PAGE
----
Rapid Fire March 5, 2013: New US House Bill for FY13 AppropriationsMar 05, 2013 10:30 UTC by Defense Industry Daily staff
- Chairman of the US House of Representatives’ Appropriations Committee Hal Rogers [R-KY] introduced a bill yesterday that mixes appropriations for the departments of Defense and Veteran Affairs with an extended Continuing Resolution for other federal agencies through the end of FY13. This will come to the House floor this week, will pass there, but what the Senate will want to do with it is uncertain. HR 933 | CBO estimate [both PDFs] | Bloomberg | WaPo.
- Frank Kendall, the Pentagon’s acquisition undersecretary, in a letter to the industry [PDF]:
“[D]amage to the Department and to industry is unfortunately unavoidable at this point. [...] Funding reductions will affect the full range of the Department’s planned contracts [...] our flexibility in how we absorb these required reductions is very limited [...]“
- The US Marines selected several acquisition offers at various program management roles including new PMs for Anti-Armor Systems (AAS), Digital Fires Situational Awareness (DFSA), Infantry Combat Equipment (ICE), and Reconnaissance and Amphibious Raids (RAR).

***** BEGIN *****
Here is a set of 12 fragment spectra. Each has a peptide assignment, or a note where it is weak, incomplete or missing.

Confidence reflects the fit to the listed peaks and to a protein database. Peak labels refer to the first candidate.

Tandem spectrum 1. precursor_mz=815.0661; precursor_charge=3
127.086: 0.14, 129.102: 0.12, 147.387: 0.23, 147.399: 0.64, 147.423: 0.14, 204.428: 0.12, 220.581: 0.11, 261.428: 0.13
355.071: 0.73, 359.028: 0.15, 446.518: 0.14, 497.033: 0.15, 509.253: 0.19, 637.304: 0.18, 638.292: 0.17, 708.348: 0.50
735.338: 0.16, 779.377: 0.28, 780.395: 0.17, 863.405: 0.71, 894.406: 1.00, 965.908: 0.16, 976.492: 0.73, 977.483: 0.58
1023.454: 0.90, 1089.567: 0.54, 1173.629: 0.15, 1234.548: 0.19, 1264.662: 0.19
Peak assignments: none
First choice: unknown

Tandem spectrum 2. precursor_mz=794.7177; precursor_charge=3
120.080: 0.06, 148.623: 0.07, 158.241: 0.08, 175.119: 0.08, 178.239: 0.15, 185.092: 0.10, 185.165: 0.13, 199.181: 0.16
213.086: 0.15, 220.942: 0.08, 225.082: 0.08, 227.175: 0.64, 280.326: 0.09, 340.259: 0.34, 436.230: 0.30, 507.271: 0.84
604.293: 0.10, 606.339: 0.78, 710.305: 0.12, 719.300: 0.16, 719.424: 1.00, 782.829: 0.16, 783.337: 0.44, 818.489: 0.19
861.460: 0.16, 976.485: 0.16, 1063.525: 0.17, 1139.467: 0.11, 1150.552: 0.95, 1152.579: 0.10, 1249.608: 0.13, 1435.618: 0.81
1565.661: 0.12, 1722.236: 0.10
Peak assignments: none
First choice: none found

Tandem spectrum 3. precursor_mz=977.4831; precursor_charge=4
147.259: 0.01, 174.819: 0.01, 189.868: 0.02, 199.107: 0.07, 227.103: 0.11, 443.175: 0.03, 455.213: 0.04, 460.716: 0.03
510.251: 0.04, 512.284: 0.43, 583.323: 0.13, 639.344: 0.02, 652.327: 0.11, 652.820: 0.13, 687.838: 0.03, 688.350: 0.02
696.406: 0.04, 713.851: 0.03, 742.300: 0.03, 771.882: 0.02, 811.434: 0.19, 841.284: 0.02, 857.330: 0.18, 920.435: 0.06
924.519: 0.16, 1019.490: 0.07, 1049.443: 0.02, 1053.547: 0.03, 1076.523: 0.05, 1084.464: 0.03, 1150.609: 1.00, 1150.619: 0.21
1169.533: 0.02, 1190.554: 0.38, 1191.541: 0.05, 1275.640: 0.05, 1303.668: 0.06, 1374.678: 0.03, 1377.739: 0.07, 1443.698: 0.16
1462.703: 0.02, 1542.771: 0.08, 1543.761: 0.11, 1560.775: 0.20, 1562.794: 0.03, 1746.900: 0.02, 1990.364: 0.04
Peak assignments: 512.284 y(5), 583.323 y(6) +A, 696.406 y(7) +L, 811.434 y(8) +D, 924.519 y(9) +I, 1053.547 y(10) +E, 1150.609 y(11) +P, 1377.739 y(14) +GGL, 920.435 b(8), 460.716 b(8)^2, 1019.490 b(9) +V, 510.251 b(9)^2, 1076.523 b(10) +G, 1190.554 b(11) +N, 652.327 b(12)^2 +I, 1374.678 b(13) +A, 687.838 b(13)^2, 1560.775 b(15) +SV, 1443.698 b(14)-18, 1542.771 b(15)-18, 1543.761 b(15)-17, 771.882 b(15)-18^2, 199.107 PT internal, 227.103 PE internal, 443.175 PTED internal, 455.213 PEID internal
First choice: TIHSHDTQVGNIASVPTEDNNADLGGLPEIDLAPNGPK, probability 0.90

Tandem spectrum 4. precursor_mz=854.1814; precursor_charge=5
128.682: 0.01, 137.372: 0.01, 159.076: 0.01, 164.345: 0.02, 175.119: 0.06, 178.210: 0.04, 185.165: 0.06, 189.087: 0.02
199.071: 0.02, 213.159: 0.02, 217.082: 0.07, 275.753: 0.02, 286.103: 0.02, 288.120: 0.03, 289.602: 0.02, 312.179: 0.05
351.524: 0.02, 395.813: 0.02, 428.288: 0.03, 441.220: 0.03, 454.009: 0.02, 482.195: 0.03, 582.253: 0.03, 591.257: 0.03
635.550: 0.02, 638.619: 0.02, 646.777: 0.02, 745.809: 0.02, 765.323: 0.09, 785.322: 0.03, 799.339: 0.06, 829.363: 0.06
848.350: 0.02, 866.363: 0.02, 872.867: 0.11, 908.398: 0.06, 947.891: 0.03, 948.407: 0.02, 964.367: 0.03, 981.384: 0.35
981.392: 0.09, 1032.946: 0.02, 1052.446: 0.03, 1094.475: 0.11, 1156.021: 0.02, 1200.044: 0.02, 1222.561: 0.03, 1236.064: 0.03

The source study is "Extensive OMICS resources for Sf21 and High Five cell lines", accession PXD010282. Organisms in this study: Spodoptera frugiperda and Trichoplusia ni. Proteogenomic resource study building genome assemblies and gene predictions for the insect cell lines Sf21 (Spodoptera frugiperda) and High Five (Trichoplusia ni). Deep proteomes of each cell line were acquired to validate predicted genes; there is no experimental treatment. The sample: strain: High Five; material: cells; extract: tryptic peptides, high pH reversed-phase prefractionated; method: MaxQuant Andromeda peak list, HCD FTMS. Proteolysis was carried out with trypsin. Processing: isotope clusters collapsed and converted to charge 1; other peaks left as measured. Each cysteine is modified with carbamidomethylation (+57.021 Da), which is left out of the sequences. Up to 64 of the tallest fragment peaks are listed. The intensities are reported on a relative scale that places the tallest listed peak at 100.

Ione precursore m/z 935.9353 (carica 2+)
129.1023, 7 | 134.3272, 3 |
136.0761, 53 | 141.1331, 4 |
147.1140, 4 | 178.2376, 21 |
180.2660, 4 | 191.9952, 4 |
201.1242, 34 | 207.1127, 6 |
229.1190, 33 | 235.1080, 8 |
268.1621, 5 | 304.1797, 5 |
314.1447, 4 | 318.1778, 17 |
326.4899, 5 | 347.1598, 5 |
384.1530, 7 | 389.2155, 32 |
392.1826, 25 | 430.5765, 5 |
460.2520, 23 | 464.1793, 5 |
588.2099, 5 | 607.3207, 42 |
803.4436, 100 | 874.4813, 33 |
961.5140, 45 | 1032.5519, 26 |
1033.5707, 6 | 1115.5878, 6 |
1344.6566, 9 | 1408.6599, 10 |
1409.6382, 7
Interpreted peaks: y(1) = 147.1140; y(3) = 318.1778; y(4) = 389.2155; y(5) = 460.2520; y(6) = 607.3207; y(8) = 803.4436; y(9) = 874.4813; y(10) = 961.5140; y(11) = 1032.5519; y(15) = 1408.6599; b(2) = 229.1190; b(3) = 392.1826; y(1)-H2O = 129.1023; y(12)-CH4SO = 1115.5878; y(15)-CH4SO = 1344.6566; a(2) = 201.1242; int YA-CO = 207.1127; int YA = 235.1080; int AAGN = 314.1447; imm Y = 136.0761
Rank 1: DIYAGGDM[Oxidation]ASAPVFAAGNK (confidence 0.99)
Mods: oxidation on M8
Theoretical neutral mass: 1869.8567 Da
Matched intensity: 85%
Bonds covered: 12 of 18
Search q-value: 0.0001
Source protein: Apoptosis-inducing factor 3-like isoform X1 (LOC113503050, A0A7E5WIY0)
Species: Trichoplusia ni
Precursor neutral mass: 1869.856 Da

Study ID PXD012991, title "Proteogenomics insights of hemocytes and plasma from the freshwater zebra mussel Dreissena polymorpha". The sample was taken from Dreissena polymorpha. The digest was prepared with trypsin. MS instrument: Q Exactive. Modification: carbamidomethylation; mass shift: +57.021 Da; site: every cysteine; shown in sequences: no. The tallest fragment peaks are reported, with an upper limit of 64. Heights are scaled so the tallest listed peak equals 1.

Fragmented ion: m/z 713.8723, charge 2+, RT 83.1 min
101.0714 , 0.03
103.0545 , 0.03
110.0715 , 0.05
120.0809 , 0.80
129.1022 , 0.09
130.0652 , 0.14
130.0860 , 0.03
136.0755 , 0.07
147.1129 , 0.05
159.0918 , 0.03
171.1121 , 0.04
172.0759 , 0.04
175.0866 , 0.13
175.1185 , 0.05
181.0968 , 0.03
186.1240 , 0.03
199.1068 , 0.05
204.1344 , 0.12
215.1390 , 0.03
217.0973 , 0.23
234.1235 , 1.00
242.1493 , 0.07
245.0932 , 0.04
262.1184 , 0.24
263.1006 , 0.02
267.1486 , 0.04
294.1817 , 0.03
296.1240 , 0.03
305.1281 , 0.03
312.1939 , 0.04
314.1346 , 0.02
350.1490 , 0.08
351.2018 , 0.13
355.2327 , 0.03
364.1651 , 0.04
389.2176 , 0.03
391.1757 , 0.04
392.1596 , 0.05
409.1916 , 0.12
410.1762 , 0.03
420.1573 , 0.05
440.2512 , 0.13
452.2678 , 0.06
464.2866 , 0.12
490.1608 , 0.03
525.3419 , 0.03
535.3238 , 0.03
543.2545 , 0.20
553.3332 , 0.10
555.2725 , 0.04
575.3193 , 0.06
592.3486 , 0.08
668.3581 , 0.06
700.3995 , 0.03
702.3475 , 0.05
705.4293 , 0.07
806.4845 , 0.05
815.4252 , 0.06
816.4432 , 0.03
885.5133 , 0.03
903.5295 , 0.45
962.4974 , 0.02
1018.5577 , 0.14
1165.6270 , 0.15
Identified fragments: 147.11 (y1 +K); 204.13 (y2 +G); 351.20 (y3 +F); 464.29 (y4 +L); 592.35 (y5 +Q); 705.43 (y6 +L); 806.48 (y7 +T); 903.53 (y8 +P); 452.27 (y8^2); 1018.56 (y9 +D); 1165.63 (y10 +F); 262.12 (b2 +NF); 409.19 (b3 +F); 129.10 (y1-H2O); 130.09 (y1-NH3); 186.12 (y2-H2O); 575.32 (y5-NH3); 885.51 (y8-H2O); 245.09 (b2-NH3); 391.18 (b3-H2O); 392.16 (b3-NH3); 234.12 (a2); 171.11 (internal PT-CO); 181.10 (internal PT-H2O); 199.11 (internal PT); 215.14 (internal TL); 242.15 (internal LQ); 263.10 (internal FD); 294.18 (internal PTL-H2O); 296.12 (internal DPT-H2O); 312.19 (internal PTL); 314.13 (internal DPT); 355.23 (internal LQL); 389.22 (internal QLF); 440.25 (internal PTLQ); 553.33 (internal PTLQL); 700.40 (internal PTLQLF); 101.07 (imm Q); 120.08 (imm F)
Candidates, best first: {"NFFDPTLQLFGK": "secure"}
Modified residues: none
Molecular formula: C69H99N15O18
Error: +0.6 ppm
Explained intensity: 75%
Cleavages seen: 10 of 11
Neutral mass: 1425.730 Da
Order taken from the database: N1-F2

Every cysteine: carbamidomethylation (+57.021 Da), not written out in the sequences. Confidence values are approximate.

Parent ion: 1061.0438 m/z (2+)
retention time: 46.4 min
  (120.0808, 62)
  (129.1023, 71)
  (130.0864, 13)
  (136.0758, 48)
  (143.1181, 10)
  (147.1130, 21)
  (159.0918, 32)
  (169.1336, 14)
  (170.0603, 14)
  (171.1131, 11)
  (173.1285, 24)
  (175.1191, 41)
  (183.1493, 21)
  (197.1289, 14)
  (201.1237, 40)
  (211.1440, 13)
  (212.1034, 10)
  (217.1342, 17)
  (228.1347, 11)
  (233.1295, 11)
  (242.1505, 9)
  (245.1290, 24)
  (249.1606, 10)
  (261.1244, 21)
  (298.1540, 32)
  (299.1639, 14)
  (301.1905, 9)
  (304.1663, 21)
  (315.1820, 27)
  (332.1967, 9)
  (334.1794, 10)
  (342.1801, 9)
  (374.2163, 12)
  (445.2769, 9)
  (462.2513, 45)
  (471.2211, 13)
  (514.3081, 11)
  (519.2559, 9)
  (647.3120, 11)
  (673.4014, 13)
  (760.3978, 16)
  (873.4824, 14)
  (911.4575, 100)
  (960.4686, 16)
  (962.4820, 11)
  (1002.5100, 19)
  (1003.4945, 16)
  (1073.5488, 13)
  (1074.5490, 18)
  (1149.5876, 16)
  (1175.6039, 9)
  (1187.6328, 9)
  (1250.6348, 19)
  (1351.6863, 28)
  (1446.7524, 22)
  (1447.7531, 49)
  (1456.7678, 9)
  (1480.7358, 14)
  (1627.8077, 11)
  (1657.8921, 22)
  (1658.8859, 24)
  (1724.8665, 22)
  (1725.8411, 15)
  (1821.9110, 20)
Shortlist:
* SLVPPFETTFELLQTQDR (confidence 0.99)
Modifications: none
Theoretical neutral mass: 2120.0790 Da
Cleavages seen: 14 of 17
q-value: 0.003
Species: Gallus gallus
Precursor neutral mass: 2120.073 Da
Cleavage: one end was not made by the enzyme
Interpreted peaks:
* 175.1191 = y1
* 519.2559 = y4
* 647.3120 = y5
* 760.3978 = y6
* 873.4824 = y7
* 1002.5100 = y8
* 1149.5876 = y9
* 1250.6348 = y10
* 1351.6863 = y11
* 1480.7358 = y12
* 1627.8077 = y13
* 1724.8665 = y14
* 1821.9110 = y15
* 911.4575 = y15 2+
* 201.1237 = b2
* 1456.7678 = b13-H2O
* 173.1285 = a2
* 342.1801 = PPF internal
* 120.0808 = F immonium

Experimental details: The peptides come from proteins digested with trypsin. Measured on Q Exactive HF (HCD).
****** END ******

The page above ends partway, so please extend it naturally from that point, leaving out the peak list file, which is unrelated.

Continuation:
- China plans to increase its (official) 2013 defense budget by 10.7% to 720 billion yuans (about $114B), close to last year’s growth rate in their (acknowledged) military spending. It is a nominal rather than net rate, but Chinese inflation markedly slowed down last year. Xinhua | Japan Times | WSJ.
- Given India’s high public sector deficit, substantial inflation, and exchange rate depreciation in past years, their 2013-14 budget will be hard-pressed to keep up.
- The UK plans to return most of its Army troops stationed in Germany by the end of 2015, and all of them by 2019, a much more decisive plan than the United States’ timid rebasing. MoD Regular Army Basing Plan [PDF] | The Guardian. France withdrew most of its post-WWII troops in Germany last decade.
- French congressman Philippe Meunier (center-right UMP, a party in minority since last year) was tasked with reporting to the Assemblée Nationale’s armed services committee about France’s withdrawal from Afghanistan. He laments [in French] the government’s tardiness in negotiating transit rights through either Pakistan or Kazakhstan and Uzbekistan. The result is tens of millions of euros in extra spending. 80% of shipments have been flown to the UAE then boarded on ships to France, for a total average cost per “shippable unit” (e.g. a vehicle) of about 30,000 euros. Direct flights from Kabul on Antonov 124s [in French] reached 40K euros/unit (around $52K), or 10 times what driving through Pakistan would have costed. Meunier expects PAKGLOC and other exit roads to soon turn into a traffic nightmare as other NATO members start leaving, which at least the French won’t have to endure.